CarseatBlog recently released an update to our Recommended Carseats List. As we were working on it, we thought we should take a image removedlook at Consumer Reports and see how our results compared to their results, and we were curious. After all, many parents know and trust Consumer Reports for their ratings system and reports on vehicles and appliances, so why shouldn’t they trust them for rating carseats too?

Consumer Reports has an arguably disagreeable history in carseat reporting for many years, going back as far as 1999 when they recommended a T-shield carseat and an overhead shield carseat as top-rated models. Back in the day, the internet was just starting out and we didn’t have resources such as Car-Seat.org or CarseatBlog.com to help us along with our purchases. We had print magazines that were often out-of-date by the time they went to press or nothing at all to guide us through all the baby gear purchases we have to make when we have babies. Consumer Reports was at the forefront because of their ratings system and because, frankly, there was nothing else.

But a good consumer always looks for multiple resources when making major purchases, especially when they involve safety for children. In looking through the Consumer Reports online ratings and recommendations, which have also been published in certain monthly issues, I’m left wondering what the circle ratings mean. CR explains each category of their rating system, yet never fully explains what criteria go into the circles or what scale they use for that criteria. For example, what’s the difference between an open image removedcircle and a half red circle? Is it 3 points? One point? What does that one point stand for—a label? The wording on a label? How a rear-facing carseat fits without a noodle? What if the reviewer is having a bad day that day? That could very well affect the score. Is the reviewer a child passenger safety technician? How much experience does that tech have? Does that tech have any real-life experience as a parent or in working at checkup events? These are important questions when it comes to evaluating carseats and will change the outcome of the review.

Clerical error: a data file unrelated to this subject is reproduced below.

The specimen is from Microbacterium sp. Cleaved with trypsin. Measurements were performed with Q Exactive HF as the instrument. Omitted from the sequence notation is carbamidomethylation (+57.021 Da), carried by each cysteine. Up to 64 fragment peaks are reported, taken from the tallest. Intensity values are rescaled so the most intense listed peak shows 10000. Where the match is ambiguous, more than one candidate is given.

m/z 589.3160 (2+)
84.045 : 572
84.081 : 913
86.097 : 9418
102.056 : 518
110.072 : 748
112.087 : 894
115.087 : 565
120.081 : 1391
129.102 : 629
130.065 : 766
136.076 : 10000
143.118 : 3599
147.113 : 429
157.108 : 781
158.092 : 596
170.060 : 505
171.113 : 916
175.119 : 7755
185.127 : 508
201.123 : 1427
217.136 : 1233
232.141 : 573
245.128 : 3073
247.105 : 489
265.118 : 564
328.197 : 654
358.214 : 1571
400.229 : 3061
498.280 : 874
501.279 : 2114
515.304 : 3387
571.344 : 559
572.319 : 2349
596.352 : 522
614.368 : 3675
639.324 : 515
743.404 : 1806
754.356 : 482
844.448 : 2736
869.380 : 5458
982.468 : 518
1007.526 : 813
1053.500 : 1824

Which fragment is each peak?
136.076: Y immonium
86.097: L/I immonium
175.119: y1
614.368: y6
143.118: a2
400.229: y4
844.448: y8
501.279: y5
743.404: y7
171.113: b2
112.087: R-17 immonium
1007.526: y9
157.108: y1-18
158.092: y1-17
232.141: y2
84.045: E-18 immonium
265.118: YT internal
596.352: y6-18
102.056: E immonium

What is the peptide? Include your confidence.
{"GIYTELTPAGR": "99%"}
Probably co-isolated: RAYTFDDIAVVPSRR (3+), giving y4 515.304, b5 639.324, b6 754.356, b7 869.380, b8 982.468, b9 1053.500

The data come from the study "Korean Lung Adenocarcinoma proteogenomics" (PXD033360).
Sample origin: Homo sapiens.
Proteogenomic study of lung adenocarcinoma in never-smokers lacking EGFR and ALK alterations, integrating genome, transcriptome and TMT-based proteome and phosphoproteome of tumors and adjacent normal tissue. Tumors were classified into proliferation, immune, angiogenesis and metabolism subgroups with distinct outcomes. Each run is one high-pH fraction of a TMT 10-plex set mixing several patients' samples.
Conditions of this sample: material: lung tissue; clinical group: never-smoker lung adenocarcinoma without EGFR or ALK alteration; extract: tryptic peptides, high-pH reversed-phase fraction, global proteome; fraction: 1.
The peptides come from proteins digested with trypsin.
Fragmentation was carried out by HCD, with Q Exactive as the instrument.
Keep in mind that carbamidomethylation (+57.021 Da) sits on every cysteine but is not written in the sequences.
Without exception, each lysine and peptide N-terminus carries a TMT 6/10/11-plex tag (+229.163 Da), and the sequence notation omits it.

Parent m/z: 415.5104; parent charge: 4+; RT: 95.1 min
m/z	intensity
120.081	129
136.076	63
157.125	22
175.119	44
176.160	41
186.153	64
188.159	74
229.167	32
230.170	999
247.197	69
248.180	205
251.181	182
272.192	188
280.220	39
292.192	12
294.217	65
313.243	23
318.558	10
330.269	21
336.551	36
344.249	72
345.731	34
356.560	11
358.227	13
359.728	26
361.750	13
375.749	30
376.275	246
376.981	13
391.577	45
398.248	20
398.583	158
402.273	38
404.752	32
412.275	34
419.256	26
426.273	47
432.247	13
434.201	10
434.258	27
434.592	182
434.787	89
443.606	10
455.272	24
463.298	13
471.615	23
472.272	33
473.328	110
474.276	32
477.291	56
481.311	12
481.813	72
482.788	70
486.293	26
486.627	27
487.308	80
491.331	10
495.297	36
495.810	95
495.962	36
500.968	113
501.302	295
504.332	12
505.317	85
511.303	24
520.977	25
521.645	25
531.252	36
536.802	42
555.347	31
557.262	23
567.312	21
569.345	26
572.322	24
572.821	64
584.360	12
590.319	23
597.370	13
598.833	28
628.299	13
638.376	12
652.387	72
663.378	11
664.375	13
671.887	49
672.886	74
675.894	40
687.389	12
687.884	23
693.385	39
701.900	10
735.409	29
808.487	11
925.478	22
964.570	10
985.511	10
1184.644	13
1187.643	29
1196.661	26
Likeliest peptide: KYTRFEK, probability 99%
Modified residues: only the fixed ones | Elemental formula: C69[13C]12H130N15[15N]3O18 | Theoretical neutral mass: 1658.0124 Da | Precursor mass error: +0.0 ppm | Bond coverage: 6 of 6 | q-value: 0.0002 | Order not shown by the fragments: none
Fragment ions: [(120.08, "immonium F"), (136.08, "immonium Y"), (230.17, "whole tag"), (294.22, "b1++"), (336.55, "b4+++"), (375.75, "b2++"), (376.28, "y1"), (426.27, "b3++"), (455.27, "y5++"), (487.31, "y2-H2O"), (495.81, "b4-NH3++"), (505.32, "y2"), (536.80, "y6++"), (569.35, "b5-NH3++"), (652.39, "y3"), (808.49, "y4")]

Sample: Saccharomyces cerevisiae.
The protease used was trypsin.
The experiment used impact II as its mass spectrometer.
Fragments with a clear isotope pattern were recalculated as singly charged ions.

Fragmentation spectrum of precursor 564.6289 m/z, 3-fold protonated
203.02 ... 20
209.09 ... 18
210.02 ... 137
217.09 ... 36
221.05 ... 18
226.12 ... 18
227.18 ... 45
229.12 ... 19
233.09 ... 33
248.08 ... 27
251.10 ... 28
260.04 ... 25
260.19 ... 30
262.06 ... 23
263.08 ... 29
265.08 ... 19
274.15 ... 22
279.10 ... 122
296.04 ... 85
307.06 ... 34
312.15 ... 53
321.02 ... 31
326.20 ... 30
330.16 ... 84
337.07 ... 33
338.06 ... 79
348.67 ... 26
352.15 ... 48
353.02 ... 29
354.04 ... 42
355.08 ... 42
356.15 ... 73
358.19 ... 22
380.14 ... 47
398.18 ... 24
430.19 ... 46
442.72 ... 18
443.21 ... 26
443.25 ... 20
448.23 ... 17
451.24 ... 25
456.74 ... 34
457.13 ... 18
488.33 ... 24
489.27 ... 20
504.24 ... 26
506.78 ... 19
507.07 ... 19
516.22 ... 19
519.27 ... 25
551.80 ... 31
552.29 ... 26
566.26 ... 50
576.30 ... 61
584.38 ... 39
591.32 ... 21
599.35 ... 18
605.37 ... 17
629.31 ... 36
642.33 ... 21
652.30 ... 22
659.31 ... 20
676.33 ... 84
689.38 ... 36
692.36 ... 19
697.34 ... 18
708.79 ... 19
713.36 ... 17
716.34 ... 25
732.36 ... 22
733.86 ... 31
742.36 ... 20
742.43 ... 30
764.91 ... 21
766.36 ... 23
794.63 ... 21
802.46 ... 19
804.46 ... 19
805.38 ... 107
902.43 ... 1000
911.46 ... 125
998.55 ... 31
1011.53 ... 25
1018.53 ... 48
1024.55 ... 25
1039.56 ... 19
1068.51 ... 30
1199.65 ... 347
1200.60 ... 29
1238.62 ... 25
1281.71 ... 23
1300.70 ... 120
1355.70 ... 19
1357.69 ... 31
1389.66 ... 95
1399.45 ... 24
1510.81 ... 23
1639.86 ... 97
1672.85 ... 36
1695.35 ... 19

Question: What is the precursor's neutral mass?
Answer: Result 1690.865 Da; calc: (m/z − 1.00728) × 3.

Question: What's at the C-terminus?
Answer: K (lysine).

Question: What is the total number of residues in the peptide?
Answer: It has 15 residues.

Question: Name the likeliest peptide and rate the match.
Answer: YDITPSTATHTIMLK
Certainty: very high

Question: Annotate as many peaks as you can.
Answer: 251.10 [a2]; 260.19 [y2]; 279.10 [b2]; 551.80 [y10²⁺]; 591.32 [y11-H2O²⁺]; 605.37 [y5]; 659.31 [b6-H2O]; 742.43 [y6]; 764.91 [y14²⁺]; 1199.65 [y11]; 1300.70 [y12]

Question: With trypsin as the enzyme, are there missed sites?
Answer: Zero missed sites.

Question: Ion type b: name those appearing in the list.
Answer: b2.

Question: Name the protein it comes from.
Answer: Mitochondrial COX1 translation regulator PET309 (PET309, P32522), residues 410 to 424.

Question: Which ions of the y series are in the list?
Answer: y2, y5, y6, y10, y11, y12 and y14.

For example, we do know they have at least one child passenger safety technician with expertise on staff: we’ve all met her and she’s very nice. :) We tend to run in the same circles, after all. We were also told their methodology changed after their ill-fated side impact testing and retraction of the corresponding test results in early 2007. In particular, since we have absolutely no idea how they determine their “Crash Protection” score or how these scores might correlate with real world risk of injury, we advise parents not to limit their choices to products with only the highest rating.

As we know at CarseatBlog.com, it takes more than one person to pull together a list of Extended headwings with thick EPP foamrecommended carseats. What is our process as we update our Recommended Carseats list? We start with our current list—it’s less work that way! Hey, it’s a smart way to work ;). We also look at our reviews and decide which carseats we’ve reviewed that we like and think should be added or removed from the list. We look for safety features, such as EPS/EPP foam, Safe Cell Technology, REACT, anti-rebound bar/rear-facing tether, deep headwings, and so on, then look for ease-of-use features, such as smooth harness adjusters and easy installation. We also discuss price and value, knowing that value doesn’t always True Fit I-Alert with anti-rebound barequal price. We’re parents, so between the 3 of us, we’ve owned and used *a lot* of carseats and we know what we’d use with our kids and what would drive us crazy to have to use on a daily basis.